The reception centre has a coffee shop where you can loll about sipping cold beers, and there's an a la carte restaurant serves good food, although service can be slow.
The name "Augrabies" is derived from a Khoi word meaning "the place of great noise" and it's said that the Khoi, who had great respect for the falls, usually avoided the area because they believed it was the home of a great water monster. Which it is. Well ... not technically, but after good rain the mass of water that churns and bubbles could easily be likened to a writhing creature.
The falls mark the area where the Orange River changes from a slow-flowing, sandy-banked body of water into a fast-paced river that cuts through ancient granite. Braided channels come together and pound over rocks, crashing 56 metres into the ravine below before travelling downstream through an 18km gorge.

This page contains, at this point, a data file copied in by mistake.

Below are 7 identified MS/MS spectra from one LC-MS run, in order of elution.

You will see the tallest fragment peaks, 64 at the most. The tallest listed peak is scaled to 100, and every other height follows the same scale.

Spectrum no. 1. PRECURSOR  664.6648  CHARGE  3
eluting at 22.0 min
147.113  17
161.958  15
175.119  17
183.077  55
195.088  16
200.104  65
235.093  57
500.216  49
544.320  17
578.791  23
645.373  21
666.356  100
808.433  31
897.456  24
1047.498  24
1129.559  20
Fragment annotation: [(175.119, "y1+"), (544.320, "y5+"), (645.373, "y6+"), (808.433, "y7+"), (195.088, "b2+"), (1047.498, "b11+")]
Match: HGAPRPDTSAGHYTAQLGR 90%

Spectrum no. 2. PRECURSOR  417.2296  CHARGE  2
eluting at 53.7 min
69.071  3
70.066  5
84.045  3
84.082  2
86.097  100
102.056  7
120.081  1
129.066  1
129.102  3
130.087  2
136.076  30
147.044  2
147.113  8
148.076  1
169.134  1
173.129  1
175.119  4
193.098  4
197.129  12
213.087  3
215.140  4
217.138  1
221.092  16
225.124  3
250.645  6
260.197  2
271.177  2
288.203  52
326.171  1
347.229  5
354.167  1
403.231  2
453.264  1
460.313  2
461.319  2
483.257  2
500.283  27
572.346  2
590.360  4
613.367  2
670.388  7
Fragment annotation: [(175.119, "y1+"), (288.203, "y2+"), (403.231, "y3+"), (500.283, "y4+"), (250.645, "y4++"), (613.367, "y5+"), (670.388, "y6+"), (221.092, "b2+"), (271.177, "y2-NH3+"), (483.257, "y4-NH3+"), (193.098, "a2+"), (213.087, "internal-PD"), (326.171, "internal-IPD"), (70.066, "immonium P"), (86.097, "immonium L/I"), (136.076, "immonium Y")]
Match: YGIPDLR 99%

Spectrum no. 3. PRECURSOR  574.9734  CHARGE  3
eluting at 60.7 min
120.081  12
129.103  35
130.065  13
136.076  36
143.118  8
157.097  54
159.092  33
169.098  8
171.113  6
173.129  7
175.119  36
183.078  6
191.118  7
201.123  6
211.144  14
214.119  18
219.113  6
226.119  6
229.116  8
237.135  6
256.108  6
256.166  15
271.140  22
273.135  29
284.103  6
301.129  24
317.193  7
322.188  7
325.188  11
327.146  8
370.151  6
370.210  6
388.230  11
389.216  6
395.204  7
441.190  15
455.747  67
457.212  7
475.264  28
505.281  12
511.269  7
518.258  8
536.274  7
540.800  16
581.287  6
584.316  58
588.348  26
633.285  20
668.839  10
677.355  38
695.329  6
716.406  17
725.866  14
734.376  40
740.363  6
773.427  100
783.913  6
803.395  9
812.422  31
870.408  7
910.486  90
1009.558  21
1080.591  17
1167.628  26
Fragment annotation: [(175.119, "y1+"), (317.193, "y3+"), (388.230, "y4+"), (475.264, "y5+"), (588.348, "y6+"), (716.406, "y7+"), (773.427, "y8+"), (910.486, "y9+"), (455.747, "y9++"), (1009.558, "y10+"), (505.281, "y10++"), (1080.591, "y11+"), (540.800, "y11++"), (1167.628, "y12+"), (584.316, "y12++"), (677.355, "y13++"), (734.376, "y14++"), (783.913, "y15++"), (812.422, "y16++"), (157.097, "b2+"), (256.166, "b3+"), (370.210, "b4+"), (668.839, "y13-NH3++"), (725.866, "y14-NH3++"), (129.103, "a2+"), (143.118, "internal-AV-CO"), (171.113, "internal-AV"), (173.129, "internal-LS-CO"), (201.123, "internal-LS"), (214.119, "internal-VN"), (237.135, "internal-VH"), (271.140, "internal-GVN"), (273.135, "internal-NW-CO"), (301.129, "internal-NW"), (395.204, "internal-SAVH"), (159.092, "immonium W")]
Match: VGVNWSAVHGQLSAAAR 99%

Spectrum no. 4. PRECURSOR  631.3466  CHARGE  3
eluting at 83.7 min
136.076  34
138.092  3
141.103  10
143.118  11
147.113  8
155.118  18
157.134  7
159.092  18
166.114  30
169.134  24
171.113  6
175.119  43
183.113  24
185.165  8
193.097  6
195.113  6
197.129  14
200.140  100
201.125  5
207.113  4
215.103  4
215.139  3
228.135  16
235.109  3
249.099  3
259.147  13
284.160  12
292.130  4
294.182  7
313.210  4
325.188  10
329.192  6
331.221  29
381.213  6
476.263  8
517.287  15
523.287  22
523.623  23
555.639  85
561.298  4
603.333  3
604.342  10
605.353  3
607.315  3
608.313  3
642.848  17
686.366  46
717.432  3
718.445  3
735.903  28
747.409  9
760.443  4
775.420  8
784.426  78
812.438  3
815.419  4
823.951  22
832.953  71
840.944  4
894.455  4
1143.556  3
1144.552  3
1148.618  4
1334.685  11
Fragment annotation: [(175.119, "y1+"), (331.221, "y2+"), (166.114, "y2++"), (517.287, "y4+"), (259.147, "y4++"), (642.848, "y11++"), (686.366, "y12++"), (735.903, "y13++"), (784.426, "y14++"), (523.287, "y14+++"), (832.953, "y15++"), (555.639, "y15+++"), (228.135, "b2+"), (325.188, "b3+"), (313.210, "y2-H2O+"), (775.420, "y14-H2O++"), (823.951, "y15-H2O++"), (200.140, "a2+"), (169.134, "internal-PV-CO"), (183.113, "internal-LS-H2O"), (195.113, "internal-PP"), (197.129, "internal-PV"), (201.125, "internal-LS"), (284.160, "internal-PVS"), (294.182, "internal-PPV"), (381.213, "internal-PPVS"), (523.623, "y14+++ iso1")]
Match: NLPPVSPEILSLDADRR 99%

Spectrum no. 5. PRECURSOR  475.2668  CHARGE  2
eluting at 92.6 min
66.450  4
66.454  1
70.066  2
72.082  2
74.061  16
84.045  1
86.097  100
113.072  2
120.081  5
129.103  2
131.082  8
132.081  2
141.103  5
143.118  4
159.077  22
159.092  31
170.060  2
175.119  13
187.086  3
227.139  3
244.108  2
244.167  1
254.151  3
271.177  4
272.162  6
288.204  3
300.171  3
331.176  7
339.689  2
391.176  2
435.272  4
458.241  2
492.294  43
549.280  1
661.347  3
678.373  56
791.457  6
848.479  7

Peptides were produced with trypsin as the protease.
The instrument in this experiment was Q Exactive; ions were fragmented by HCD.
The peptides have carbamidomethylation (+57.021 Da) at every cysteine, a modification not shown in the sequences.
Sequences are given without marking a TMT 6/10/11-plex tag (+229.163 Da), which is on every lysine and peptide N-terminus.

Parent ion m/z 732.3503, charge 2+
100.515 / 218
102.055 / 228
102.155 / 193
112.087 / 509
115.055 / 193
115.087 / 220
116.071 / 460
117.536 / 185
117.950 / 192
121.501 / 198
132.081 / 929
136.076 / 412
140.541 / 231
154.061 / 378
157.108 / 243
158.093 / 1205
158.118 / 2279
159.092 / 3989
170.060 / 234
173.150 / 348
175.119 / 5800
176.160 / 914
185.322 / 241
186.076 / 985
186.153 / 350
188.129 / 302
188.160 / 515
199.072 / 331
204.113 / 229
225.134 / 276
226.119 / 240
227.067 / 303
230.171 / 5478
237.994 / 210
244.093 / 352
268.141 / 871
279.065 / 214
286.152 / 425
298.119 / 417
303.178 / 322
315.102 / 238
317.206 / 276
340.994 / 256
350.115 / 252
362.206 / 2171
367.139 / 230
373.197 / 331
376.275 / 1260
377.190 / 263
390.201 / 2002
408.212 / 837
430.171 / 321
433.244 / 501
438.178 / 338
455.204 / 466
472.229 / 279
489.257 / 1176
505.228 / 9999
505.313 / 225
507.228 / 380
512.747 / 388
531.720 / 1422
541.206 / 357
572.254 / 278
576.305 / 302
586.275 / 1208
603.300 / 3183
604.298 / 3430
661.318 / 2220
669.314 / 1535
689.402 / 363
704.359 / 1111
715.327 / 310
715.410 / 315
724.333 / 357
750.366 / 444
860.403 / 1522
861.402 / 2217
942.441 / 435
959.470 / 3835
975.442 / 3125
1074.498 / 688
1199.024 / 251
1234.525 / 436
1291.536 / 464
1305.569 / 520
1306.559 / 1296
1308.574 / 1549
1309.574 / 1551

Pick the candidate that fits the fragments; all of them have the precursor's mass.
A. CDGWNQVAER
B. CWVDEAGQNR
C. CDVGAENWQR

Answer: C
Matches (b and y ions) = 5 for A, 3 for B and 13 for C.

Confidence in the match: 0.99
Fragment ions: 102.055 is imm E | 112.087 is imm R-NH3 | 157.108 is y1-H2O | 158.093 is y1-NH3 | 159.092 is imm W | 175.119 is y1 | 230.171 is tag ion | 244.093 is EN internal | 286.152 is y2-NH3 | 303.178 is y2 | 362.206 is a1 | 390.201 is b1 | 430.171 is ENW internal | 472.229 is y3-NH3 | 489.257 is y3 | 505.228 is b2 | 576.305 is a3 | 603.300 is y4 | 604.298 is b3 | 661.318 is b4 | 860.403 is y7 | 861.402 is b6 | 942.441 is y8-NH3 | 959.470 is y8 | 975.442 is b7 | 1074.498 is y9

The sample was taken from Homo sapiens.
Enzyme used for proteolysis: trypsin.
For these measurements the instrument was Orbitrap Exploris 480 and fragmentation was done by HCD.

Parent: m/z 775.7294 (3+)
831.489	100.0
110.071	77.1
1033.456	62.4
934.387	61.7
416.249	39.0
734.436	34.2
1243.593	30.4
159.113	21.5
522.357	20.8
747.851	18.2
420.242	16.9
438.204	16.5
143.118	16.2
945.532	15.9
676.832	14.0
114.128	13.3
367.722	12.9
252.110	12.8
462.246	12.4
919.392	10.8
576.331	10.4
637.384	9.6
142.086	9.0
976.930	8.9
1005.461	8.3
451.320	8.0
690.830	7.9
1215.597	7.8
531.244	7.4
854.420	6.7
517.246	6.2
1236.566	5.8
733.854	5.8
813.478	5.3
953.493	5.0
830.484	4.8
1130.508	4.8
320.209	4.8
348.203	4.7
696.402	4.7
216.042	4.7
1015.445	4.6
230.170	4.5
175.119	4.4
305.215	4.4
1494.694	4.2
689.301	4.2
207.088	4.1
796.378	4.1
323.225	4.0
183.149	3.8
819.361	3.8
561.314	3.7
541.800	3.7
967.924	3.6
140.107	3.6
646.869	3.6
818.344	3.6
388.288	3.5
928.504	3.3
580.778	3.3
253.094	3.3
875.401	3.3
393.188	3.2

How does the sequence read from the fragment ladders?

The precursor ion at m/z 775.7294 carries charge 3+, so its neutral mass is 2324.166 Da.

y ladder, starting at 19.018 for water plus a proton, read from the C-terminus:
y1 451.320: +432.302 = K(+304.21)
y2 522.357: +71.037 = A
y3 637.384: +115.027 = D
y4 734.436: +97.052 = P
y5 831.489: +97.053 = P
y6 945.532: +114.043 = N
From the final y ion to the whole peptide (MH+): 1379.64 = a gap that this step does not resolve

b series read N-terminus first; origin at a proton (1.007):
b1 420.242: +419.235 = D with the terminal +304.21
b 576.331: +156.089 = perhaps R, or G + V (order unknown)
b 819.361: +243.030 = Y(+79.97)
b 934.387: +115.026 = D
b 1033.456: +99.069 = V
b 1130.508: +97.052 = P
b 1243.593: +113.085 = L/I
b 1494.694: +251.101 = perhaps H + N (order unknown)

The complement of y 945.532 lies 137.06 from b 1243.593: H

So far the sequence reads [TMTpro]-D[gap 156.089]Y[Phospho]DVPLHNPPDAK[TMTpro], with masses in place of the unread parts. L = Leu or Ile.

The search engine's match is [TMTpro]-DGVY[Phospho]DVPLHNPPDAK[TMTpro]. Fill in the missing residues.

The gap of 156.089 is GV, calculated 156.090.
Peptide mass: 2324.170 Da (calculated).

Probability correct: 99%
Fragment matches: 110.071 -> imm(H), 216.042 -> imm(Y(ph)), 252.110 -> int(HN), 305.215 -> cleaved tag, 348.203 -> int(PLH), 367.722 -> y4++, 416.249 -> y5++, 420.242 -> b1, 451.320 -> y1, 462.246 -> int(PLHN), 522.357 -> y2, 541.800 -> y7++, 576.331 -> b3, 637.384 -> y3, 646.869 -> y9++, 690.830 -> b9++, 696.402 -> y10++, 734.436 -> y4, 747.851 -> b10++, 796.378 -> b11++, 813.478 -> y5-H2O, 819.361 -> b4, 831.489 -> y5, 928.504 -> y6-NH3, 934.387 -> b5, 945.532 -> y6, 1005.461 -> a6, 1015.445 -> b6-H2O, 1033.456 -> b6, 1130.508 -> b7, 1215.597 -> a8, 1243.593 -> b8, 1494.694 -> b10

In wet years the Vaal - which joins the Orange at Douglas - and Orange rivers flood simultaneously, resulting in massive volumes of water. Normally the Orange flows at 50-70m3 per second but during floods this can increase more than a hundredfold, which it did in 1988 when it reached an incredible 7,8 million m3 per second.
You can stand for ages mesmerised by the movement and roar of the falls. Their energy seems to vibrate through your body, drawing you into the swirling mass far below, but fortunately there are good strong guard rails to prevent you from taking an involuntary swim.
Of course, there are those who'd like a dip in the ravine because it's said that the 130m-deep pool below the main falls holds a stupendous treasure of diamonds (they're just a tad inaccessible).
Augrabies Falls National Park was proclaimed in 1966, primarily for the falls, although the 48000-hectare park also protects many wildlife species, including 46 mammal and 186 bird species.